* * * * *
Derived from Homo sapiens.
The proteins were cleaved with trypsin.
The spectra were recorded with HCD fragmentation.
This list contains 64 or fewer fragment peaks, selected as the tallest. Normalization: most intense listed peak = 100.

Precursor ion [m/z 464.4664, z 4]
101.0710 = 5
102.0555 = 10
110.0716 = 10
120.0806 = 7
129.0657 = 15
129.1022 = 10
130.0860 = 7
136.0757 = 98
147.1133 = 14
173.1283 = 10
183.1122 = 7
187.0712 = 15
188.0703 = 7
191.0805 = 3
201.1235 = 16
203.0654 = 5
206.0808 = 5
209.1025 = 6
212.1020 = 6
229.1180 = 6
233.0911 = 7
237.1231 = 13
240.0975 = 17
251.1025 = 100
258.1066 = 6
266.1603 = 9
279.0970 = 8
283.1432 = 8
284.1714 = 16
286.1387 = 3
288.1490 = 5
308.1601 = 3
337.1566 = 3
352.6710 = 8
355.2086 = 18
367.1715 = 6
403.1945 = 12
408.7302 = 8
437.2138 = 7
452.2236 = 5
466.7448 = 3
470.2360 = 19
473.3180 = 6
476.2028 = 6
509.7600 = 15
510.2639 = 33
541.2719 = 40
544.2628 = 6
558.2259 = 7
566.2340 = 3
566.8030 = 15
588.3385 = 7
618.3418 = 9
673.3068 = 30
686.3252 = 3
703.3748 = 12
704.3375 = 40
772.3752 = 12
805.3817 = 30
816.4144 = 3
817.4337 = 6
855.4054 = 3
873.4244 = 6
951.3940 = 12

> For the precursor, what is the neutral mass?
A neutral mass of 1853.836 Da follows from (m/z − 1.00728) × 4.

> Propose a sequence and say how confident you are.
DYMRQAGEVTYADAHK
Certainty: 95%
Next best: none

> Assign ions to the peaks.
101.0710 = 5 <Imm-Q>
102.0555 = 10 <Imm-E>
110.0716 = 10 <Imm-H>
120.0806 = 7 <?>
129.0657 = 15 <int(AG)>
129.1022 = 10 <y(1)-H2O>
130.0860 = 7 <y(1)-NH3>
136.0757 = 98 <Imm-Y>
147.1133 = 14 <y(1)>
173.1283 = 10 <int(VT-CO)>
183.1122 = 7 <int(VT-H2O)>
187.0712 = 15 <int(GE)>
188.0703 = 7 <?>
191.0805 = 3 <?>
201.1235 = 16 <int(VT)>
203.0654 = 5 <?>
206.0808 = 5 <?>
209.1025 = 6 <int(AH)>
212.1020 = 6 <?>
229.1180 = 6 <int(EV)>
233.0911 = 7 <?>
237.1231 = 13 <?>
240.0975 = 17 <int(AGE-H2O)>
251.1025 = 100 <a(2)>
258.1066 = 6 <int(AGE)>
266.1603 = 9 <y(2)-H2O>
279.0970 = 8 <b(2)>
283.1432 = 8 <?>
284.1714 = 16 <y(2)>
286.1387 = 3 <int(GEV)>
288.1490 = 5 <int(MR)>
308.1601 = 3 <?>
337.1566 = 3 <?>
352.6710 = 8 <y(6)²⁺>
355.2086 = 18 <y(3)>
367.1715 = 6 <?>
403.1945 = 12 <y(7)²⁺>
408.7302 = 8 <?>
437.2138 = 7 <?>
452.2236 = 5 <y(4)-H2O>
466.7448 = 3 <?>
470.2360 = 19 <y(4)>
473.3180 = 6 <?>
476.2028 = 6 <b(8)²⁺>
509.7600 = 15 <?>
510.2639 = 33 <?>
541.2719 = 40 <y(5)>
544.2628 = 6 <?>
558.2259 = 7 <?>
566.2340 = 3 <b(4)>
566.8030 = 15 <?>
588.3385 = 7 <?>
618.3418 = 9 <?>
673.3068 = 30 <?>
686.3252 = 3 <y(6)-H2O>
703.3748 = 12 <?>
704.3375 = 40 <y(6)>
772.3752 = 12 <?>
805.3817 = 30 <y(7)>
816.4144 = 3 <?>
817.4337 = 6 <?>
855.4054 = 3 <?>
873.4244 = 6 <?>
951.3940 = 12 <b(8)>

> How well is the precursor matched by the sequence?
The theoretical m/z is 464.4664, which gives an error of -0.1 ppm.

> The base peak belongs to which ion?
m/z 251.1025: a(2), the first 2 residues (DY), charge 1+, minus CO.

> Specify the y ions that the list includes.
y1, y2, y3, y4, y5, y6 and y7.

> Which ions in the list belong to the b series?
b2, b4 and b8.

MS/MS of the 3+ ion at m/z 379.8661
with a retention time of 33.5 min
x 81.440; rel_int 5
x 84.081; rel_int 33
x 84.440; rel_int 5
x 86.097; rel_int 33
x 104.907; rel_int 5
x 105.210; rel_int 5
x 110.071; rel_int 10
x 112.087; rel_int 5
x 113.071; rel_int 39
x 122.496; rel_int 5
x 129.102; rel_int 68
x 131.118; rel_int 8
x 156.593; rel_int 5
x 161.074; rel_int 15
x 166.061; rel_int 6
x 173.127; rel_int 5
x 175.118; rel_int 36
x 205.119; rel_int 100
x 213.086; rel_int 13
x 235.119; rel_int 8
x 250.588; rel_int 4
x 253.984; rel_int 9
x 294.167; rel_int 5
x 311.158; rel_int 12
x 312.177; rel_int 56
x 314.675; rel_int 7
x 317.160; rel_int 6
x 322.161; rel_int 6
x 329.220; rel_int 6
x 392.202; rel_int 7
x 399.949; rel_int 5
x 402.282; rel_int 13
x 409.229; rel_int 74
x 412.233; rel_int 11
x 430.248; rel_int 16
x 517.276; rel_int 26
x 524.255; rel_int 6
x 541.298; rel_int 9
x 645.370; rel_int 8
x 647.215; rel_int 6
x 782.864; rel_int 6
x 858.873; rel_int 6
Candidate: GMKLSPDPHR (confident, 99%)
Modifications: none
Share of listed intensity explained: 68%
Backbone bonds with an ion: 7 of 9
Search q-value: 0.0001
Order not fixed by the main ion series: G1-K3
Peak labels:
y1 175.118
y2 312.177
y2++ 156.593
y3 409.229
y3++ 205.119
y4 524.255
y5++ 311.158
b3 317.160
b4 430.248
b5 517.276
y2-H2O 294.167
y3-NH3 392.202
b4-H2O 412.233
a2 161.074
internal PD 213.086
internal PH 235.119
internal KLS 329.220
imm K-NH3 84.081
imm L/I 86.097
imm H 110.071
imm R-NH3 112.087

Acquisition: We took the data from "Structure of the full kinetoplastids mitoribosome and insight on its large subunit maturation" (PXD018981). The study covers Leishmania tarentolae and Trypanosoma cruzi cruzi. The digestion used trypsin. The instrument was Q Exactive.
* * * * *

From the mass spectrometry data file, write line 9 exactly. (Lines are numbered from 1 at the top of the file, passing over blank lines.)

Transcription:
120.0806 = 7